>> Begin with permission I would like to make a statement.>> It's been dubbed the Great Repeal Bill. Brexiteers might call it the great escape. The government's landmark legislation to take powers back from the EU.>> We have been clear we want a smooth and orderly exit. And the Great Repeal Bill is integral to that approach.
It'll provide clarity and certainty for businesses, workers and consumers across the United Kingdom on the day we leave the EU.>> The government argues this is about sufficiently turning EU into UK law. But all ready the methods are raising concerns. I'm Reuters' Jacob Greaves reporting from Westminster where most of the Brexit campaign was forced along the lines of taking back control.
Question is, will that control bypass Parliament and end up in the hands of the Prime Minister? The UK's Brexit Secretary presenting the bill to Parliament Thursday. The plan to claw back thousands of laws ranging from workers rights to the environment. The concern is whether they'll be given proper parliamentary scrutiny or just pushed through with executive powers.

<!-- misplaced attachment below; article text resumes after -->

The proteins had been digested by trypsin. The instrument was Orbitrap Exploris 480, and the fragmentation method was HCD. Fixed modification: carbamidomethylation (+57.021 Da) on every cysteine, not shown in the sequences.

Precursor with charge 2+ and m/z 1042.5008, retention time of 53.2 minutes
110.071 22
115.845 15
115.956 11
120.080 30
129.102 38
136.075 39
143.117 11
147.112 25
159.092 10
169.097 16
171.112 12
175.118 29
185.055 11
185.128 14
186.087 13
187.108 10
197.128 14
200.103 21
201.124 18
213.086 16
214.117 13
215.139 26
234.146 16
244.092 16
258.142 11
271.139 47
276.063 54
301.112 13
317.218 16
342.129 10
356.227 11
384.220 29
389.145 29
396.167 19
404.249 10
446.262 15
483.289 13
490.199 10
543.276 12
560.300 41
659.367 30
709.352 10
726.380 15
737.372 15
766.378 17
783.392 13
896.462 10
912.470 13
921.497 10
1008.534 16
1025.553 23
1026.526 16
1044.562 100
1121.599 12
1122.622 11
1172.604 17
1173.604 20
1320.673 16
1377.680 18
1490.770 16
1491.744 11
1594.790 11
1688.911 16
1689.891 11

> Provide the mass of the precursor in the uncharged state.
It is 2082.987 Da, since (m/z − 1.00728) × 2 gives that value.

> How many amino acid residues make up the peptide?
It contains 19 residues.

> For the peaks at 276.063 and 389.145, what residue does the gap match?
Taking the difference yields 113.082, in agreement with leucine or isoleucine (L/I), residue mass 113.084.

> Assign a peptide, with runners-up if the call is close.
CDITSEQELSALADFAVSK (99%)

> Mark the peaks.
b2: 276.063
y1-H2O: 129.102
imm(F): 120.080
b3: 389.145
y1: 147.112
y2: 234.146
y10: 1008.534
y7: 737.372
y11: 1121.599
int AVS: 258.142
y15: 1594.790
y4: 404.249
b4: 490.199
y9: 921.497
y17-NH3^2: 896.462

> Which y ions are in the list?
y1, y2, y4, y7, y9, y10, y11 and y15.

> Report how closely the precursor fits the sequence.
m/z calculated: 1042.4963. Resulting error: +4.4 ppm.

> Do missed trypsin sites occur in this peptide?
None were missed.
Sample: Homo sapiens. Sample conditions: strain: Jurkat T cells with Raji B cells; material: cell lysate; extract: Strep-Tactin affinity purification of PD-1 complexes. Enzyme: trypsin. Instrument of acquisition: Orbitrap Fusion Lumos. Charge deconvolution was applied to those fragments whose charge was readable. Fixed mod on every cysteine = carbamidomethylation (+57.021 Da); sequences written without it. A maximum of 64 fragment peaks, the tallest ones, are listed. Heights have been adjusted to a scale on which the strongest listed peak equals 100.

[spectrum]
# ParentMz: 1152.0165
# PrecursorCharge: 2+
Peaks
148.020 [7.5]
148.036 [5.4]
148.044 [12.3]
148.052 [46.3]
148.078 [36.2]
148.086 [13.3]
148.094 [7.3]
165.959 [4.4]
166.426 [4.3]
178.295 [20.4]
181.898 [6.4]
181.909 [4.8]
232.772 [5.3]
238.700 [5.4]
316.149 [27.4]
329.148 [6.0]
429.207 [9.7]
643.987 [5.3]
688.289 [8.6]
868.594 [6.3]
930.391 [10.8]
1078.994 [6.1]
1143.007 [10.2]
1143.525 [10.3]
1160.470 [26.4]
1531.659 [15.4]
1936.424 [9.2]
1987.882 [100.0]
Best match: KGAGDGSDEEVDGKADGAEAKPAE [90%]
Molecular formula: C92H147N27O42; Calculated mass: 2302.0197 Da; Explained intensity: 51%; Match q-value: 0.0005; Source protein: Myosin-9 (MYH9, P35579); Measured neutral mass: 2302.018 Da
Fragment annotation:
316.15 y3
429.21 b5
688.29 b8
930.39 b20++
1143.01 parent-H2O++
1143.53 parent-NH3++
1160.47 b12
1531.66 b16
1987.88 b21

The government says that simply won't be the case. But Labour claims ministers were being handed sweeping powers to make hasty, ill thought out legislation.>> We have to make sure that the way in which they introduce these law is not, trust us, we'll introduce something later. It's just a tweak.
There'll be a sunset clause, we'll just introduce it for a few years, then we'll look at it again. All of these sorts of things are all the kind of tricks that a government may try, and we, as the opposition, have to stop them.>> Those opposed tricks have come to be known as Henry VIII clauses, based on the way in which a 16th century monarch ruled.
Brexit plans to take back control, perhaps just not that far back.